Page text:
BERLIN - FEBRUARY 15: Actors Antonio Banderas and Jennifer Lopez attend a photocall to promote the movie 'Bordertown' during the 57th Berlin International Film Festival (Berlinale) on February 15, 2007 in Berlin, Germany. (Photo by Pascal Le Segretain/Getty Images) *** Local Caption *** Antonio Banderas;Jennifer Lopez2007 Getty Images
Jennifer Lopez is the latest A-list Latino talent signing on to a film project about the heroic rescue of 33 trapped Chilean miners.
Very selective when it comes to her acting roles, Lopez's turn in "The 33" will be first big-screen role since starring in this year's action-thriller “Parker.”
The Hollywood Reporter announced Lopez was joining the ensemble film, along with Martin Sheen and Brazilian actor Rodrigo Santoro.
At the Cannes Film Festival, it was revealed Antonio Banderas would be playing Mario Sepúlveda, the man aptly given the nickname "Super Mario" as he took on the role as the public face of the miners.
Mike Medavoy, a producer of "The 33," says the film will dramatize the cave-in at a mine in Chile's Atacama desert and the globally televised rescue of the miners two-month ordeal that mesmerized millions worldwide.
"I'm very excited and full of anxiety. All of my mates are looking forward to this big production," Sepúlveda told The Associated Press .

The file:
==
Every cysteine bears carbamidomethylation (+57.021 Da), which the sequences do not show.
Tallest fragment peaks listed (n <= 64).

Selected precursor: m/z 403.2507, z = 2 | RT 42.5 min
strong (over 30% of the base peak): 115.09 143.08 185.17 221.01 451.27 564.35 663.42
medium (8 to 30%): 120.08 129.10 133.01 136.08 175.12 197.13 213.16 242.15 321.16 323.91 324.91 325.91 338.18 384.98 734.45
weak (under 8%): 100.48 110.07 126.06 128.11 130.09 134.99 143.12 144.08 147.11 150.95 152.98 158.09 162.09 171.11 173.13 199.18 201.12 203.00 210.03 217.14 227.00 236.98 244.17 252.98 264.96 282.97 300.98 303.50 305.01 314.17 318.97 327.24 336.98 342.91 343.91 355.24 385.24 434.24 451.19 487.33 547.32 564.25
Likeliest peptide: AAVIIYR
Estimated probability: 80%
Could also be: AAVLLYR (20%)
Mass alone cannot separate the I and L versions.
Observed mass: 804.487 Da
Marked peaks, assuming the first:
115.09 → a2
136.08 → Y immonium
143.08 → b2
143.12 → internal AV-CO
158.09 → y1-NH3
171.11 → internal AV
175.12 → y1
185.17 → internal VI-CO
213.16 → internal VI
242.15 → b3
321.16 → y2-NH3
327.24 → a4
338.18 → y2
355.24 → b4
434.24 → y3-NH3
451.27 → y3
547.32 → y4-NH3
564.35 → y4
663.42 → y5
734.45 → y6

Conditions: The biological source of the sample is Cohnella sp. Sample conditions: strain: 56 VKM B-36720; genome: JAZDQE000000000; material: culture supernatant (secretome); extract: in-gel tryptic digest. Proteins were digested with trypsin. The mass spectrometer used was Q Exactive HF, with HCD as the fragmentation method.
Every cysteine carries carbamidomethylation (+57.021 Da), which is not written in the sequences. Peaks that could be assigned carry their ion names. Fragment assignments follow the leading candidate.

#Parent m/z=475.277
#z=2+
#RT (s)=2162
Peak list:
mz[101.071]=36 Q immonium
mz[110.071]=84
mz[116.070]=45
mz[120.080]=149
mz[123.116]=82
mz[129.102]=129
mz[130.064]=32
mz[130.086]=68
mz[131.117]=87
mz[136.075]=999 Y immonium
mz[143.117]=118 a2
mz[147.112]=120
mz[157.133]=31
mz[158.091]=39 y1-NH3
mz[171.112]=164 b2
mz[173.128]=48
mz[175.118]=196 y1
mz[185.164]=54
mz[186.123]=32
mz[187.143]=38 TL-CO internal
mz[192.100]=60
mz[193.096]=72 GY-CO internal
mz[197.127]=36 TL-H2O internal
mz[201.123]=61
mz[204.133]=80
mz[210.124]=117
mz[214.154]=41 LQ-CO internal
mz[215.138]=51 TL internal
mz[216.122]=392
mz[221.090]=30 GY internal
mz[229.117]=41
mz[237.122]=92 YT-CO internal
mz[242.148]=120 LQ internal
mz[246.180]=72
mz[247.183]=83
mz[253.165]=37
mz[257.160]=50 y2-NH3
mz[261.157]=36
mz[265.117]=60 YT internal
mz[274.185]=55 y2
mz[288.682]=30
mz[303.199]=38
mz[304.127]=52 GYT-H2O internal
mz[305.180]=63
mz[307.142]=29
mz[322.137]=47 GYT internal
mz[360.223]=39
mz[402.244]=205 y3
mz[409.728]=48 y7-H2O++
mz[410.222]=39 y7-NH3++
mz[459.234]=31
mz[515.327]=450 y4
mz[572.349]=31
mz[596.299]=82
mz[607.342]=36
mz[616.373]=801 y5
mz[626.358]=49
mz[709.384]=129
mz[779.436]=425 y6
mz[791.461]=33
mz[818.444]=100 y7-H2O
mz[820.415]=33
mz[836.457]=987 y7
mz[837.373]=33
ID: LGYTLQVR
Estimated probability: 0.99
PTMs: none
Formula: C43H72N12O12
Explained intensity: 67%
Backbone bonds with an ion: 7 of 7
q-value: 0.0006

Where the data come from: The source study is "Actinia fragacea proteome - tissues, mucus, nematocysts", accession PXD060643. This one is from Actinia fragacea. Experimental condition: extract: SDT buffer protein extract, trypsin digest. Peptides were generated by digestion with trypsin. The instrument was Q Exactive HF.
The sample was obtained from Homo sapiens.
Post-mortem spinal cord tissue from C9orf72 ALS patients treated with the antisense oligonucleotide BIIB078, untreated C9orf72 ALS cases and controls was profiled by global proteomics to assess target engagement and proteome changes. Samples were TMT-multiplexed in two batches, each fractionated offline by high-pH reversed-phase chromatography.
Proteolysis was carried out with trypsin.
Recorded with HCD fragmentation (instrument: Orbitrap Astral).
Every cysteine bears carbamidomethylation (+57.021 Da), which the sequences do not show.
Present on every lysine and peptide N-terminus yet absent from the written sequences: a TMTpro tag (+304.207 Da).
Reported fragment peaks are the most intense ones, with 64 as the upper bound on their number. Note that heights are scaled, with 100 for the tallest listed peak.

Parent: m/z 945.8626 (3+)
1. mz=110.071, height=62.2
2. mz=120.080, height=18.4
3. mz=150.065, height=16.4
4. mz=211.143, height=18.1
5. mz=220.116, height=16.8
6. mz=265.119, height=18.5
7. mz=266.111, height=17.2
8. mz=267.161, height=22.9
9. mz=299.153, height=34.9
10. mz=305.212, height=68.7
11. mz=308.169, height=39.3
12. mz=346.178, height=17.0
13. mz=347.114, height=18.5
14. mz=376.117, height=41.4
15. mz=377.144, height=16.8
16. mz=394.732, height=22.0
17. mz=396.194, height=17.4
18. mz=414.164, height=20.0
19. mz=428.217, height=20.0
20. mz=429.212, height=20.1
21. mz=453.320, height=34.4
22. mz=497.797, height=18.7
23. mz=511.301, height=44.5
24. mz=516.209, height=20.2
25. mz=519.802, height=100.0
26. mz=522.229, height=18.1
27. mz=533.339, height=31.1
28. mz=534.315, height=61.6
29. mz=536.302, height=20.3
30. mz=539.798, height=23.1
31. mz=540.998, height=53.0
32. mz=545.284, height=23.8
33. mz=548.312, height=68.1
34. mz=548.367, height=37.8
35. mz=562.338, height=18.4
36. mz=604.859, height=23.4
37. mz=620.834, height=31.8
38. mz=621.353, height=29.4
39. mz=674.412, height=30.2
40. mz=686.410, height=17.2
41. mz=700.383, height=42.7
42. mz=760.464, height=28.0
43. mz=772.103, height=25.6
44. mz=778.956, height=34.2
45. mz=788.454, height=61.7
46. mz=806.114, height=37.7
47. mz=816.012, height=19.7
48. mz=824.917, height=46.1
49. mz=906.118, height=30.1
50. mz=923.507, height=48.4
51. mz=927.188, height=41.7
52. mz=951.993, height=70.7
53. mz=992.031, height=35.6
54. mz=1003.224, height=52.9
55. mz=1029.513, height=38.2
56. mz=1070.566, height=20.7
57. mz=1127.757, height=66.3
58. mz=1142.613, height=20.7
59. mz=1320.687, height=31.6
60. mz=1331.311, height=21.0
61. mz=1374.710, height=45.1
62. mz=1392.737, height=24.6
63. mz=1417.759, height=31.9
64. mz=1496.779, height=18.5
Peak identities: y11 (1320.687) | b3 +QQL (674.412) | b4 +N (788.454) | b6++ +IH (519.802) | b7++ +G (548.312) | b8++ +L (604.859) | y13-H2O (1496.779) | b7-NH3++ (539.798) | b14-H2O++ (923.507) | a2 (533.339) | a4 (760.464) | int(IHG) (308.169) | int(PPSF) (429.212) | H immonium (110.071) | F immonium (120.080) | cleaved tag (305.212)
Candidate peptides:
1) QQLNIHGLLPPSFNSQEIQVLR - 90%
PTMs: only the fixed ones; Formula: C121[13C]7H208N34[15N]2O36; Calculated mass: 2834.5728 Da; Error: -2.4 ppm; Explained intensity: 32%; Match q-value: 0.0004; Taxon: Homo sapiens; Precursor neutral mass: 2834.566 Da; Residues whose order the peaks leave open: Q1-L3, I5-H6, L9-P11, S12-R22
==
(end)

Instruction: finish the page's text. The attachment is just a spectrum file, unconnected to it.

"Banderas is very charismatic. I like him a lot and I think this movie is going to make him even more famous than he already is," he added.
Even in their despair, Sepulveda said, "peace, love, solidarity and teamwork" were shared by the miners who survived entrapment longer than anyone else before.
"There are people who don't realize the value of what they have next to them. And after those 69 days we know that there's nothing as important as being alive, being healthy and enjoying the people you love while you're alive," he said.
The miners said it felt like an earthquake when the shaft caved in above them on Aug. 5, 2010, filling the lower corridors of the copper and gold mine with suffocating dust. Hours passed before they could even begin to see a few steps in front of them. Above them tons of rock shifted constantly, threatening to bury them forever.
People on the surface didn't know for more than two weeks that the men had survived the collapse. The 33 men had stretched a meager 48-hour store of emergency food for 17 days, eating tiny capsules of tuna and sips of expired milk while a narrow shaft finally reached their haven and the world learned they were alive.
The small emergency shaft allowed food and water to be lowered to the miners while rescuers drilled a bigger escape hole. Finally, in the early hours of Oct. 13, the miners were hauled up one-by-one in a cage through 2,000 feet of rock.
Back on the surface they were received as heroes. They got paid trips to the Greek Islands, visited the Real Madrid stadium in Spain and paraded at Magic Kingdom in Disney World.
But the fantasy began to crumble on their return home.
Many ran out of money and had to scratch out a living in the dusty working-class neighborhoods and shantytowns of the desert city of Copiapo. Some began suffering from health and psychological problems. Others took to alcohol and drugs. Most are still kept up at night by memories of their ordeal.
"I'm thankful for things in life," said Sepulveda, an electrician who earns a living giving motivational speeches. "Some are good, others bad, but God gave us another chance ... The door that was opened for us is huge."
Variety magazine say production for "The 33" is scheduled to start in the fall in Chile. The film will be directed by Mexican filmmaker Patricia Riggen.
The Associated Press contributed to this report.